The administration of outgoing U.S. President Barack Obama advocated “rebalancing” toward Asia, placing importance on the Asia-Pacific region for security, diplomatic and economic policies and strengthening ties with U.S. allies in the region such as Japan, South Korea and Australia. At the same time, the Obama administration failed to stop China’s unilateral maritime advancement, including artificial islets the country has been building in the South China Sea, nor did Obama present effective solutions to North Korea’s nuclear development program.
It is believed that Obama first declared his focus on the Asia-Pacific region in a speech at the Australian Parliament in November 2011. He called the United States a “Pacific nation” and said he made a decision for his country to “play a larger and long-term role in shaping this region and its future, by upholding core principles and in close partnership with our allies and friends.”
That is to say, in the big picture that Obama drew up, the United States will cooperate with Asia-Pacific nations such as Japan, South Korea and Australia as well as member countries of the Association of Southeast Asian Nations to maintain its presence in the Asia-Pacific region. By doing so, the U.S. will keep China in check militarily while maintaining diplomatic relations with it and bringing the world’s second largest economy into the international order. By leading the establishment of regional order in the Asia Pacific, the country can benefit from growth in the region.
Like other policies Obama introduced, however, his Asia-focused strategy often lacked implementation.
For example, Obama could not win congressional approval for the Trans-Pacific Partnership (TPP) free trade pact, the pillar of his economic policies, during his tenure, and the 12-nation trade accord is on the brink of being scrapped altogether under the incoming administration of President-elect Donald Trump.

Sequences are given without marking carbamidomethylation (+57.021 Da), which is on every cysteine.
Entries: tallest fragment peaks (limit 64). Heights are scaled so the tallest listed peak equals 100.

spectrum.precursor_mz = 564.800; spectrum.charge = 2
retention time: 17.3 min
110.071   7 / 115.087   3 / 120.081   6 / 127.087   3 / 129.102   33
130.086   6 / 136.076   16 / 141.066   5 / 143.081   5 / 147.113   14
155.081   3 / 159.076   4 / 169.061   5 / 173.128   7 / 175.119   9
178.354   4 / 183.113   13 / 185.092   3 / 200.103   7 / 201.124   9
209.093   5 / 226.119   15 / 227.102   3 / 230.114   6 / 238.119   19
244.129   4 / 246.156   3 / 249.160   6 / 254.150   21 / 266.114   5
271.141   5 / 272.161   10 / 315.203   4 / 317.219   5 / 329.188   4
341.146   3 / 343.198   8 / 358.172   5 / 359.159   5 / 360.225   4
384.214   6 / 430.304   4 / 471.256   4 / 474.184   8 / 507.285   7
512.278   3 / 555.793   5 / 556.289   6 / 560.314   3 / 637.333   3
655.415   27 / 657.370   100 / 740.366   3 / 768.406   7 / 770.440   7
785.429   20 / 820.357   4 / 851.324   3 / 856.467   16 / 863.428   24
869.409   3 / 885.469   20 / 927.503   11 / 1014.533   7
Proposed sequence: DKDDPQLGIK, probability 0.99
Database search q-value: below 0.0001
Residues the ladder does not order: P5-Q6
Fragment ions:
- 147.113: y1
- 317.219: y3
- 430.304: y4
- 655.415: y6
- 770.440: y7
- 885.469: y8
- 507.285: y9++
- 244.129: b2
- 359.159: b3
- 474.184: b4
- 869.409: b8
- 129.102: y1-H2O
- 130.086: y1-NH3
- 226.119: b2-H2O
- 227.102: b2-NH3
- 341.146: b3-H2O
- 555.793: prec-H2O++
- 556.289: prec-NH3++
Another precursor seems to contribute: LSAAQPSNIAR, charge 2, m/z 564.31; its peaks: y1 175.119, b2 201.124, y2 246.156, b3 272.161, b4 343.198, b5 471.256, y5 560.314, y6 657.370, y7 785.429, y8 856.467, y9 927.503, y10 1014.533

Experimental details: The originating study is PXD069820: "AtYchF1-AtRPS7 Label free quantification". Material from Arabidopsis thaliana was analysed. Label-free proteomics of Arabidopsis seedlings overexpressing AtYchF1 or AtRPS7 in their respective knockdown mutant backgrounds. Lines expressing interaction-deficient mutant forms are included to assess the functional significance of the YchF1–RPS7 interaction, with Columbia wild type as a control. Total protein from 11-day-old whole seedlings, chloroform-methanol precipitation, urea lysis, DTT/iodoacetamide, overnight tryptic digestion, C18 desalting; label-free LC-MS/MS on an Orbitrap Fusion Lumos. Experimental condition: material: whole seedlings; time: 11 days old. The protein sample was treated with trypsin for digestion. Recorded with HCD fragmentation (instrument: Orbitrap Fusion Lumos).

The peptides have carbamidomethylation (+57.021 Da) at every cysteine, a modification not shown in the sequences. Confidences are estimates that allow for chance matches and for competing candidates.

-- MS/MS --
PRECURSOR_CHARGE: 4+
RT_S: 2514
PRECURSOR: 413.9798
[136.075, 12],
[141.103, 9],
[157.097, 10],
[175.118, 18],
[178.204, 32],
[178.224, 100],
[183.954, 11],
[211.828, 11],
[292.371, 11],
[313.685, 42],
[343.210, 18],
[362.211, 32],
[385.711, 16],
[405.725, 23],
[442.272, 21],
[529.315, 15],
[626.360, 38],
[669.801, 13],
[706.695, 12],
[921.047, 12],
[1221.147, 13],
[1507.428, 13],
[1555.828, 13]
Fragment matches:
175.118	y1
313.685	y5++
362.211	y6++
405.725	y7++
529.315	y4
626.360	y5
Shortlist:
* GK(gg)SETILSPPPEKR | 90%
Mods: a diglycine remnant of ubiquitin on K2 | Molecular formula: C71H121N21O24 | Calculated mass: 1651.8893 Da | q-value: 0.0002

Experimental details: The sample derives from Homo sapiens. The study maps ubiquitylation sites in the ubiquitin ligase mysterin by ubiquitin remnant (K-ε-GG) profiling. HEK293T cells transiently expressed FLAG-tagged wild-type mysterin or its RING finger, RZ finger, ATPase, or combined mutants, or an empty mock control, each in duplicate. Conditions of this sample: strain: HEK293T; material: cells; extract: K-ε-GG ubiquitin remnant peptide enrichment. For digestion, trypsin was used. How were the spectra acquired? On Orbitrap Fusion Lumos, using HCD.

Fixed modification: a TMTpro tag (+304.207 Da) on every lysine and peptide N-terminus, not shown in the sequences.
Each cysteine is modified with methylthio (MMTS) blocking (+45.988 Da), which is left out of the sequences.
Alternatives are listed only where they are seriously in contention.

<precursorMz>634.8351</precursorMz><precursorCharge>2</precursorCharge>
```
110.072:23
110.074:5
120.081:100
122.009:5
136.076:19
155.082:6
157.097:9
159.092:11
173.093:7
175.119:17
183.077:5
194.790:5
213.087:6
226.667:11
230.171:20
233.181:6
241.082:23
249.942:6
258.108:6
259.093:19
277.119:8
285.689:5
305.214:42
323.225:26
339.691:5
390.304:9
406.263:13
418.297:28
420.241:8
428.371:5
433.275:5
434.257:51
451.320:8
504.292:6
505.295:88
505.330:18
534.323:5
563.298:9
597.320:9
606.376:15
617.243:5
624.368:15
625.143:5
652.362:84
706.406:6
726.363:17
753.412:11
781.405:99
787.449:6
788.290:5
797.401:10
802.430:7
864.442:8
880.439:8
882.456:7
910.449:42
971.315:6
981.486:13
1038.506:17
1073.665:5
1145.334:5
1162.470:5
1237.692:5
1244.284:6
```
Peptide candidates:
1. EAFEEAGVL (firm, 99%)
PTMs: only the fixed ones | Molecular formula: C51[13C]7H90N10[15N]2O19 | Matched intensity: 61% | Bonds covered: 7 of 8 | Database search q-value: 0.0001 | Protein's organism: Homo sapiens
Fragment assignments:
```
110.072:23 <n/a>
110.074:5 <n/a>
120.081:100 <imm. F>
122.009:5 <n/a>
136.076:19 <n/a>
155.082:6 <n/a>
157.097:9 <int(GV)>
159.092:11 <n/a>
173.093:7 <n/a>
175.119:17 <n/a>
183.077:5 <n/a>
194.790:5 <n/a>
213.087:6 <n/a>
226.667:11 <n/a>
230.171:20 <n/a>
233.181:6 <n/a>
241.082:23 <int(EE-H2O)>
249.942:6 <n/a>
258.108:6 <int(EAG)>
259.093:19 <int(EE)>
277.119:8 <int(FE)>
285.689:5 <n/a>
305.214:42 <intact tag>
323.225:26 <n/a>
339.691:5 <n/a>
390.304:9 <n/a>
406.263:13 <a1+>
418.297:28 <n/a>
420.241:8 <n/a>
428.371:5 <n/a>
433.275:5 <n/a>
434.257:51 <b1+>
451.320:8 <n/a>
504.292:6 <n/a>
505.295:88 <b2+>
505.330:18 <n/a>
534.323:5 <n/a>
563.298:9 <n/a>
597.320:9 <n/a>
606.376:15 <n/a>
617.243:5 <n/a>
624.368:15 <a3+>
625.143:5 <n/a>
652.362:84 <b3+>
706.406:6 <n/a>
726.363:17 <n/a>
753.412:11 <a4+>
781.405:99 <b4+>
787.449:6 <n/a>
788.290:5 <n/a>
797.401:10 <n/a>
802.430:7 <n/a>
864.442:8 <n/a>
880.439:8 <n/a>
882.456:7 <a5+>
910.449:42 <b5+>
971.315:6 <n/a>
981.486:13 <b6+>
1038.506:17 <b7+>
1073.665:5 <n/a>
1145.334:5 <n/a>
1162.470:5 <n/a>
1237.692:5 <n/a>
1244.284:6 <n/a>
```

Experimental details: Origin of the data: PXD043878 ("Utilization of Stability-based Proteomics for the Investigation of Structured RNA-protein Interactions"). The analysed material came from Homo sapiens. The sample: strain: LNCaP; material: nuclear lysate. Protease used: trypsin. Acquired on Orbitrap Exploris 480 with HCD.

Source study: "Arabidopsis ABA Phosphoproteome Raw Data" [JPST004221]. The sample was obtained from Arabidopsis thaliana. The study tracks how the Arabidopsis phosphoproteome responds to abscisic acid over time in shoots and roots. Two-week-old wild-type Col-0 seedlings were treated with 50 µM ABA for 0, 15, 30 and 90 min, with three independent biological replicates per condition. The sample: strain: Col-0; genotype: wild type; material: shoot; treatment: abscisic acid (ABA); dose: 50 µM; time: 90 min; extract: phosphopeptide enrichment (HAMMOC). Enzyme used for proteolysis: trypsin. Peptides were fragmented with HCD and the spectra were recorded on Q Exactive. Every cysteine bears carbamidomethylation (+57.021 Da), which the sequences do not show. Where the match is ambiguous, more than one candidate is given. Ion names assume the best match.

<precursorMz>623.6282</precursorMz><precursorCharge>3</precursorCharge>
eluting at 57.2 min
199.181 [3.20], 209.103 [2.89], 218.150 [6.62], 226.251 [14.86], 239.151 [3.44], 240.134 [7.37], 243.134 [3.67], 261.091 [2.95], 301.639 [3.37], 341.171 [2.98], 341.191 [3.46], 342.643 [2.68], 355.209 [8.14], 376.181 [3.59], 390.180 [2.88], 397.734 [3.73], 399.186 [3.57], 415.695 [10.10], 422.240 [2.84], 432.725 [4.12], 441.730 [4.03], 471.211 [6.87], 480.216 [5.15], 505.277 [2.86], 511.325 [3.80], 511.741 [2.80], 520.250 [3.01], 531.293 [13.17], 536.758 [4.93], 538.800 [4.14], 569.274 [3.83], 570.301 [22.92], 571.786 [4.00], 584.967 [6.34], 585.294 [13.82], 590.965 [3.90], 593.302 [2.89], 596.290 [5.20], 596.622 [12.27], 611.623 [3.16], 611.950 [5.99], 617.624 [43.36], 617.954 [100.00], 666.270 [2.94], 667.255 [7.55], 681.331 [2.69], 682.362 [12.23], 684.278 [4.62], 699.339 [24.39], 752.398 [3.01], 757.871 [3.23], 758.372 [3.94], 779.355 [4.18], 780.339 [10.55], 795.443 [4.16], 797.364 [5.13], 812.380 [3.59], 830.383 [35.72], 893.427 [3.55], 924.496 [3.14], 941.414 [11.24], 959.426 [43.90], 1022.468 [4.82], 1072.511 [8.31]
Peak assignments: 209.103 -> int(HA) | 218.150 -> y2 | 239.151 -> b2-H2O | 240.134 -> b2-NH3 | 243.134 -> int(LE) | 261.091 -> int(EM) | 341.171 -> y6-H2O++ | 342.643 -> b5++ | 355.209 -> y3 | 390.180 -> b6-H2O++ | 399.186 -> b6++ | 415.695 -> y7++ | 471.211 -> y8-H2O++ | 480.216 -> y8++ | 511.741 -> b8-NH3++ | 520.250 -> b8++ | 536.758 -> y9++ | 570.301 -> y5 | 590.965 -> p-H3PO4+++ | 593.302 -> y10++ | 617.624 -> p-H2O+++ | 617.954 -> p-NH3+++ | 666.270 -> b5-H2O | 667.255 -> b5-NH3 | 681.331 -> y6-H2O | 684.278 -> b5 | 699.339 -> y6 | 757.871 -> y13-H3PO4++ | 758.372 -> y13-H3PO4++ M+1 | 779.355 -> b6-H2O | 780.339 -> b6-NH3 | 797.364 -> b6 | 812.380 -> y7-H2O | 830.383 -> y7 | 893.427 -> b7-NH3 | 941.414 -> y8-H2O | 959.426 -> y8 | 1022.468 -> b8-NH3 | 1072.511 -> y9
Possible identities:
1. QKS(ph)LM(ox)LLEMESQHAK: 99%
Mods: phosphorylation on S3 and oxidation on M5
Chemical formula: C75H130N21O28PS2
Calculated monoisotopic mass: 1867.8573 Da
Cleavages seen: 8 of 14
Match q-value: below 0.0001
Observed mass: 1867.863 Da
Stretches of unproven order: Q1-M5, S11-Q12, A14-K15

In addition, there was a shift in Obama’s security policy team in his second term, becoming more China-focused. This has in some ways delayed the United States’ response to China’s maritime advancement in the South China Sea.
Some have pointed out that because Obama stated in 2013 that “America is not the world’s policeman,” his administration has since been considered as one that hesitates to use military force, which allowed China, Russia and North Korea to take advantage.
On the Japan-U.S. relationship, meanwhile, the unification of Japan’s Self-Defense Forces and the U.S. military advanced during President Obama’s second term, which coincided with the government of Prime Minister Shinzo Abe.
When Obama visited Japan in the spring of 2014, he was the first U.S. president to state that the disputed Senkaku Islands in Okinawa Prefecture are covered under Article 5 of the Japan-U.S. Security Treaty, which sets the United States’ roles in defending Japan. While tension between Japan and China over the islands still lingers, the situation has not developed into a conflict partly because of the Obama administration’s involvement in the issue.
It remains to be seen what kind of policies Trump, who has repeatedly made remarks on possible reviews of the Japan-U.S. alliance, such as demanding Japan pay more for the U.S. military’s presence in the country, will take in relation to Asia. We demand that Trump inherit President Obama’s Asia-focused basic policy stance for his government.